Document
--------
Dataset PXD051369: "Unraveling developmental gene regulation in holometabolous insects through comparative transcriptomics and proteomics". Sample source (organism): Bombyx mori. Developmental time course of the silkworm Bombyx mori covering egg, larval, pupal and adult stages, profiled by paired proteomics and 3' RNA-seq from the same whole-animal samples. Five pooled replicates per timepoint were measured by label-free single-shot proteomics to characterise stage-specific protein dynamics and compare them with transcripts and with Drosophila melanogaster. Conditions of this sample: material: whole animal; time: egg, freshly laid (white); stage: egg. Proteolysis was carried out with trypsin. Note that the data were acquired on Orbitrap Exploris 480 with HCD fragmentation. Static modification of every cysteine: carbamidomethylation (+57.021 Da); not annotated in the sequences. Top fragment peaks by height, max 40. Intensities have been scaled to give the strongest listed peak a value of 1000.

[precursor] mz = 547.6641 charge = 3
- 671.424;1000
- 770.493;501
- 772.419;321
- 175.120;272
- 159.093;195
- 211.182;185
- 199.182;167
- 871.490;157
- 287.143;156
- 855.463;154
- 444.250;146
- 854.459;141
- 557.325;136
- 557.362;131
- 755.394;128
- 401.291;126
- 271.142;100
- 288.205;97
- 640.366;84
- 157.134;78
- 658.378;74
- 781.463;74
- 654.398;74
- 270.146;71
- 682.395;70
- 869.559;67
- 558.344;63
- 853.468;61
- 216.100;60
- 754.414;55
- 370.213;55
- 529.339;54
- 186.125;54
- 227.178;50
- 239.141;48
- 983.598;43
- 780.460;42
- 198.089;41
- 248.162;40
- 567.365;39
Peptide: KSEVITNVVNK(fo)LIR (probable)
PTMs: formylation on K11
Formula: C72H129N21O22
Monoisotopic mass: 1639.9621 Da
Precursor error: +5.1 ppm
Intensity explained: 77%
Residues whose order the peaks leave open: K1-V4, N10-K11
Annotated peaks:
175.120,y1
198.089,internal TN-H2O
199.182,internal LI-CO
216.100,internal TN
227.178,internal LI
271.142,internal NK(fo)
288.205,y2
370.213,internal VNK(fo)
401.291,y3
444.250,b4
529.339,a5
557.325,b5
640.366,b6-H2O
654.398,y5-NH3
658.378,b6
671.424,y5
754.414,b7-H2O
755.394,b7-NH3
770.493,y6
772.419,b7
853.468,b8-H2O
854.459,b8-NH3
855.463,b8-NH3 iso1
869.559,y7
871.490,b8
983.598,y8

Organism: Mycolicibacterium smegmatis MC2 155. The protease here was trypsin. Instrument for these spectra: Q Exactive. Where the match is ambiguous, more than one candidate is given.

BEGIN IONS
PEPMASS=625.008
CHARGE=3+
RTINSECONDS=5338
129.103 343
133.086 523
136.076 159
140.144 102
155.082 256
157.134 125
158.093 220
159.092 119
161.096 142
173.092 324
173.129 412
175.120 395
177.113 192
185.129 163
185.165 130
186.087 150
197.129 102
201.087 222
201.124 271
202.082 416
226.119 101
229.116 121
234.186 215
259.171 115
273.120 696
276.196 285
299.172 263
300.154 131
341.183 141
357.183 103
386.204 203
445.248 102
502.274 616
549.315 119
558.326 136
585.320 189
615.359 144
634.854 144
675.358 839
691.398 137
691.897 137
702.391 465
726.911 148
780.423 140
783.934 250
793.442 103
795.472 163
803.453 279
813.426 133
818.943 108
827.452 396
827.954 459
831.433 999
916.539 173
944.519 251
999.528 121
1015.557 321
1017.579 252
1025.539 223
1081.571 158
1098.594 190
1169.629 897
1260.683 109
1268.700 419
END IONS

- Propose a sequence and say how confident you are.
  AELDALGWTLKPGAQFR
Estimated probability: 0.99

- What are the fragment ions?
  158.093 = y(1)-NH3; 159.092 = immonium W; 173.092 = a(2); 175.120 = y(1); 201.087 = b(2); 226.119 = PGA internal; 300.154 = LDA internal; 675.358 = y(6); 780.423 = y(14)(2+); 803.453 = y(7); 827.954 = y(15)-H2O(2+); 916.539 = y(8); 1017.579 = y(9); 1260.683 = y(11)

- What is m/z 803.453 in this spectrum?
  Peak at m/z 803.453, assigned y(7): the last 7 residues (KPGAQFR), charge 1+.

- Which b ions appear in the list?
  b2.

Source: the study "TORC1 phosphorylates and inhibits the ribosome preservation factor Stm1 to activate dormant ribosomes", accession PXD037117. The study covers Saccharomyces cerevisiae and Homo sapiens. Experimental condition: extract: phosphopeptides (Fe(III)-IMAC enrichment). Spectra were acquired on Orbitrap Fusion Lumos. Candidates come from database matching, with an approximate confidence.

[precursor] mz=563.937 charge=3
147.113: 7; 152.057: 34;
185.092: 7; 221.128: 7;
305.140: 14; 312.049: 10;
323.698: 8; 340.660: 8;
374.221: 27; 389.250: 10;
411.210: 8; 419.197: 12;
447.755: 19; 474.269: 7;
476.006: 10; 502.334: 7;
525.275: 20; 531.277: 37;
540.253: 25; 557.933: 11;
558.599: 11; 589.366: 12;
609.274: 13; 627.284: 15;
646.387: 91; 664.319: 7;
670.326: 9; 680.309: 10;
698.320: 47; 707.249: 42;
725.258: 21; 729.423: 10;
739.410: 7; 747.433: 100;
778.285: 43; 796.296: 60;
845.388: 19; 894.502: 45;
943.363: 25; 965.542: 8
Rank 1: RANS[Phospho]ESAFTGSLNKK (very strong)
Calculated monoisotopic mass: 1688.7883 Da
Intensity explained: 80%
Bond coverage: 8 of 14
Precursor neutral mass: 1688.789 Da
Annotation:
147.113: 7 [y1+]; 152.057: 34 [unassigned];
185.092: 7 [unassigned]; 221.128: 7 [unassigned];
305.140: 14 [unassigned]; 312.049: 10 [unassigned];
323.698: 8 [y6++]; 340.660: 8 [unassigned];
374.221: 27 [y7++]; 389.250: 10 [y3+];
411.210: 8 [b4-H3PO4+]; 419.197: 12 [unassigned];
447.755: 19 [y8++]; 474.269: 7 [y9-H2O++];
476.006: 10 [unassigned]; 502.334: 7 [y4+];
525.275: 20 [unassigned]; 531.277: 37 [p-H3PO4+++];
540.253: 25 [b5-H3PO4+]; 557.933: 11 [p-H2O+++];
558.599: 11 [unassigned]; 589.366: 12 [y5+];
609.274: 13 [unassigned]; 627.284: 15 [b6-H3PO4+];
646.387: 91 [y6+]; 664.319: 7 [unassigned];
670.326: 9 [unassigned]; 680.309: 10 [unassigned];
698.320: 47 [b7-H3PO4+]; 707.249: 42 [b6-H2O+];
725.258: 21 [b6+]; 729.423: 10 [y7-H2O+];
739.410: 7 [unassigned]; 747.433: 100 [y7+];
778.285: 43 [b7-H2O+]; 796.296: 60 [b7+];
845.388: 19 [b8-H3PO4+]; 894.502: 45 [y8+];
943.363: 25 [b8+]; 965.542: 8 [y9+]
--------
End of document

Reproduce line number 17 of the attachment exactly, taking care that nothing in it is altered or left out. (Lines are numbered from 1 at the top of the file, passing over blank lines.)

- 755.394;128